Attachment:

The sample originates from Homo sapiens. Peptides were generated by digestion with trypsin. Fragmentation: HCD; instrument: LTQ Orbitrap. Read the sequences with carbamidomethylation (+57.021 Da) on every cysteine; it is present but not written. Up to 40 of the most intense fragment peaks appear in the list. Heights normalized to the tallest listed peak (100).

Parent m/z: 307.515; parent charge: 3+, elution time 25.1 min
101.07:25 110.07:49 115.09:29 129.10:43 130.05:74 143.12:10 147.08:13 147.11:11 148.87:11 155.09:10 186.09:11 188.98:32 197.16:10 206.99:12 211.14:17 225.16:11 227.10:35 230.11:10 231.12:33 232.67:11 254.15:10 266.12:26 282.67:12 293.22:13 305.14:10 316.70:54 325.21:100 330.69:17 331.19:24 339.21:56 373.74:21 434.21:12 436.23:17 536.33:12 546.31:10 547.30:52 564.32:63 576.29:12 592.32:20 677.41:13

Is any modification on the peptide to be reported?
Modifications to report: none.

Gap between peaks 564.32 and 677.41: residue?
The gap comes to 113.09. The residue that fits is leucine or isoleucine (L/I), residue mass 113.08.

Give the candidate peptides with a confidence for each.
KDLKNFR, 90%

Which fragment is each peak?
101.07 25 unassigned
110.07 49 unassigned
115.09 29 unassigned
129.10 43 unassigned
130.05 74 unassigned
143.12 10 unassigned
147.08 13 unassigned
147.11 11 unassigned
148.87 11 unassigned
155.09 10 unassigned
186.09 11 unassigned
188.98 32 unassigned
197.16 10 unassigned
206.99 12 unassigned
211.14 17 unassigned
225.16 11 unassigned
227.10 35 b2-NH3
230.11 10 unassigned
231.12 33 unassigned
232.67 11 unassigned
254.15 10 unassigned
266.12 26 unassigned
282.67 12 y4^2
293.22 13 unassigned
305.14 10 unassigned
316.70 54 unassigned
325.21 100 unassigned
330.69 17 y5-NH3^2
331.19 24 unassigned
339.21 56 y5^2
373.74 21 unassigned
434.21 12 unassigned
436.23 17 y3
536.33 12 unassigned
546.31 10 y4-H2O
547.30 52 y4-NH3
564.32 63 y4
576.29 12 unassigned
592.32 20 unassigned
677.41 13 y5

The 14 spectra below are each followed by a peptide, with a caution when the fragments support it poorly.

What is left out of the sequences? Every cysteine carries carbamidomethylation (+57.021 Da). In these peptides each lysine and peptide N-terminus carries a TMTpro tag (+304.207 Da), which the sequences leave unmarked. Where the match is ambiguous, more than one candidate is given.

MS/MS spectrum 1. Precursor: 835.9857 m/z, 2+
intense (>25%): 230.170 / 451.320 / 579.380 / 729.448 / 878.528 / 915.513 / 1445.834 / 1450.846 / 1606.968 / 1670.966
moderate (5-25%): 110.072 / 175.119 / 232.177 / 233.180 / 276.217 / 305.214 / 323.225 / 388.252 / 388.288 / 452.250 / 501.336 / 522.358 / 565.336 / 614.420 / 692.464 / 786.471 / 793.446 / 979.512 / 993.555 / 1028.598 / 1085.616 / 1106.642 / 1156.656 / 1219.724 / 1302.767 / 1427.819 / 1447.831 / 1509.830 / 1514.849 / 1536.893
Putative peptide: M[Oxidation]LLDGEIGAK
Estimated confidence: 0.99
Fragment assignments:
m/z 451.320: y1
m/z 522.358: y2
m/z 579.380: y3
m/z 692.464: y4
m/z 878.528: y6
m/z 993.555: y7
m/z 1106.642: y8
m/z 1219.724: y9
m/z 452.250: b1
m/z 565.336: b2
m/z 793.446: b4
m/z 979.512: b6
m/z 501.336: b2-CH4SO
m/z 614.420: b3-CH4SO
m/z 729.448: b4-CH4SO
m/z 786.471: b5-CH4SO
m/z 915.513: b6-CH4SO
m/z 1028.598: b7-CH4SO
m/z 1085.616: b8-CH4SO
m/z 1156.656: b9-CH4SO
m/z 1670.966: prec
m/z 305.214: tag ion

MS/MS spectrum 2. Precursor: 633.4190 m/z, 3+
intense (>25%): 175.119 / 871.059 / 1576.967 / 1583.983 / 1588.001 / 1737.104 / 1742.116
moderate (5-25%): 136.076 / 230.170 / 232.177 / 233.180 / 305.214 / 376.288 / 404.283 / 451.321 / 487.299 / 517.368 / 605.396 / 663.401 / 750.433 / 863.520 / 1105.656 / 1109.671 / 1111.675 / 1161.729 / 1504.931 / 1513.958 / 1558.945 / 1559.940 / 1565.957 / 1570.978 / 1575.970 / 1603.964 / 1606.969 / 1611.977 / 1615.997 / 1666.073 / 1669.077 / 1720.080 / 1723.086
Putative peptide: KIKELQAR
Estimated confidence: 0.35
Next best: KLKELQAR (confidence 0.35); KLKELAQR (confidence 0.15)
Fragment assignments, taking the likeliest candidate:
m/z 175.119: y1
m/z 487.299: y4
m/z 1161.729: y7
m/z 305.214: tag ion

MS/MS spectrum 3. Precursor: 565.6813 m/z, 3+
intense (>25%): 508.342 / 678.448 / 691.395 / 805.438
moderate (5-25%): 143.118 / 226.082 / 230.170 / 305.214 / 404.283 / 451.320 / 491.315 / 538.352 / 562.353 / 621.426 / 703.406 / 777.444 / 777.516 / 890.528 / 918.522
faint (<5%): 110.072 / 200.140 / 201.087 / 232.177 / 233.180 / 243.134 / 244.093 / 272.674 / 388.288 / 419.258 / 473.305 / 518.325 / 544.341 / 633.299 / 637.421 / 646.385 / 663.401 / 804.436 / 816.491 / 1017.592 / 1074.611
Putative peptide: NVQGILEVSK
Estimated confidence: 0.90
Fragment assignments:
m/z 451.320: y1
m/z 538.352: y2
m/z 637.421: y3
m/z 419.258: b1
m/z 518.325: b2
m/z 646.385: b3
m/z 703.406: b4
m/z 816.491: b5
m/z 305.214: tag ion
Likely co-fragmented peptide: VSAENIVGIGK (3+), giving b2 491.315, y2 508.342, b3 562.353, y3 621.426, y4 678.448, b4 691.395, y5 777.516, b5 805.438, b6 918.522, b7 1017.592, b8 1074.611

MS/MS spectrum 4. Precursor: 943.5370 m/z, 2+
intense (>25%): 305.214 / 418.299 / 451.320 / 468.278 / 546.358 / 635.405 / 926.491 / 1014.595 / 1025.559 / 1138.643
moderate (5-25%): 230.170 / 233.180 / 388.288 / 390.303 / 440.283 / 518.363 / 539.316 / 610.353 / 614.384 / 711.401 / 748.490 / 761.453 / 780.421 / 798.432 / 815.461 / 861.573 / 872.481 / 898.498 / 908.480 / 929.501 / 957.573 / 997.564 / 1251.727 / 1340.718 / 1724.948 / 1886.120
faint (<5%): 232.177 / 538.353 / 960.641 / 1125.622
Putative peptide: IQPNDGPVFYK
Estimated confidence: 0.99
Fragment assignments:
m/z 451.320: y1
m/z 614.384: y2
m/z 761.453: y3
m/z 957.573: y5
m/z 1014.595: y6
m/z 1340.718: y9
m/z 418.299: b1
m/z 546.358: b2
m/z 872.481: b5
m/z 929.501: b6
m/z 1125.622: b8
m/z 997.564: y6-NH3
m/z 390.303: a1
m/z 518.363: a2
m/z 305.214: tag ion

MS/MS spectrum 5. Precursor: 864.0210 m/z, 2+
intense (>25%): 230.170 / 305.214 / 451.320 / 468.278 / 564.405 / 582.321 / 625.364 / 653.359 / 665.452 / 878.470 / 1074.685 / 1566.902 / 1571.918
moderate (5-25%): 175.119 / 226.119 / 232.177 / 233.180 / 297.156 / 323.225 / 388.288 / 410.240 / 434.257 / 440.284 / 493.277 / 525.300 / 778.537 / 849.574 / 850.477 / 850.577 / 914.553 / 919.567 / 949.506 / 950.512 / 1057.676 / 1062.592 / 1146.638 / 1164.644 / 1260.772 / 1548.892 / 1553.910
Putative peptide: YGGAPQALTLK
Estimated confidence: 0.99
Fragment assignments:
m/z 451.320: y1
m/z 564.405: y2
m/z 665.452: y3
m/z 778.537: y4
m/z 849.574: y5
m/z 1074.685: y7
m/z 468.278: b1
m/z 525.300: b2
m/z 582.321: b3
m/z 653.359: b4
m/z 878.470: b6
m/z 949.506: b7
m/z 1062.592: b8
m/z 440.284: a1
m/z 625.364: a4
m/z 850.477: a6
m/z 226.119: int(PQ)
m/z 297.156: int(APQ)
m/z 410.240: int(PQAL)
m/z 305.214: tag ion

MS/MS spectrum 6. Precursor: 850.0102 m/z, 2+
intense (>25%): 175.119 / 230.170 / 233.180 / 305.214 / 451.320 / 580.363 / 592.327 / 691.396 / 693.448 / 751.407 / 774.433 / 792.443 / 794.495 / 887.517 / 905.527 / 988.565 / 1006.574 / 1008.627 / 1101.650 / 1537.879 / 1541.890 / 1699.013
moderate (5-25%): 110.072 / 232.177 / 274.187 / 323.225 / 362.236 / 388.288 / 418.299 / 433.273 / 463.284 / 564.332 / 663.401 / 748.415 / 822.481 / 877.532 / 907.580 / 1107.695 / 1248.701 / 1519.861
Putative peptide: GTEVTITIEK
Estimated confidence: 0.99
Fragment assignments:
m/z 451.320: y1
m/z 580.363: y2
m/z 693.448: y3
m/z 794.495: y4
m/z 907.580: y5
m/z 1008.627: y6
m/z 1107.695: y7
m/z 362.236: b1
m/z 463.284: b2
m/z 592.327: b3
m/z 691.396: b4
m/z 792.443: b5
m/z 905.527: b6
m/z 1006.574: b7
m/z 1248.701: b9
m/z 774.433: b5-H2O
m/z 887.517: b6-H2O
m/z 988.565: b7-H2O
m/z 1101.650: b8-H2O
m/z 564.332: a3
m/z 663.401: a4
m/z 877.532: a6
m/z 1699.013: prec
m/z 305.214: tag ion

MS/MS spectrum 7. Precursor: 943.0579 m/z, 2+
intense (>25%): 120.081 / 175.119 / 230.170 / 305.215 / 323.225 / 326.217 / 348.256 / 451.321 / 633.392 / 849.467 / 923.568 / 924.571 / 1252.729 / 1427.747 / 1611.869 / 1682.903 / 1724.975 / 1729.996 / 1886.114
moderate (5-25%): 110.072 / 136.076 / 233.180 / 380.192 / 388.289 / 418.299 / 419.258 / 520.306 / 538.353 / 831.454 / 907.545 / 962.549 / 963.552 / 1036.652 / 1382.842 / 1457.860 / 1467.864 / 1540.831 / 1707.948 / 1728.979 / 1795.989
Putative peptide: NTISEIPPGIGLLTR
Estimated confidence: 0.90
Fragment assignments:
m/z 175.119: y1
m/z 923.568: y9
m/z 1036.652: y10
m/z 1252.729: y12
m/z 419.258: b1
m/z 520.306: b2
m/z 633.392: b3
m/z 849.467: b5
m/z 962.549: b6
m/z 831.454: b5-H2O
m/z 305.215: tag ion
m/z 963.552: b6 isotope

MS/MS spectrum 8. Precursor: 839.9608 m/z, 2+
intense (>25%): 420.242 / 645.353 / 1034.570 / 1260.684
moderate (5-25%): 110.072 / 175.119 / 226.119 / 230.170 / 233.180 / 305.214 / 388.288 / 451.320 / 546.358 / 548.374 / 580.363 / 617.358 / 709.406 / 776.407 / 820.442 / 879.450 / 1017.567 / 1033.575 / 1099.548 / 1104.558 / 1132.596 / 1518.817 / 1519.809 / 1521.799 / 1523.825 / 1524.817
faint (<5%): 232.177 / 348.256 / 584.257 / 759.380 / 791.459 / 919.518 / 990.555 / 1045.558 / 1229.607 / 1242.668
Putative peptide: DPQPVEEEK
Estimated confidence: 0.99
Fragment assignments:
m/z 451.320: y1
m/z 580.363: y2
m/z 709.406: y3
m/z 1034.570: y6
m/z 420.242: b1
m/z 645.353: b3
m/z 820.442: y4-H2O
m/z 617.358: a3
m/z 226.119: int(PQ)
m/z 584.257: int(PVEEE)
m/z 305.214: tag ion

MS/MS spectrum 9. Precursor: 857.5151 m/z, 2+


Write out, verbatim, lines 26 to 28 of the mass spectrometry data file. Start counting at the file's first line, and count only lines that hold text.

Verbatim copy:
225.16 11 unassigned
227.10 35 b2-NH3
230.11 10 unassigned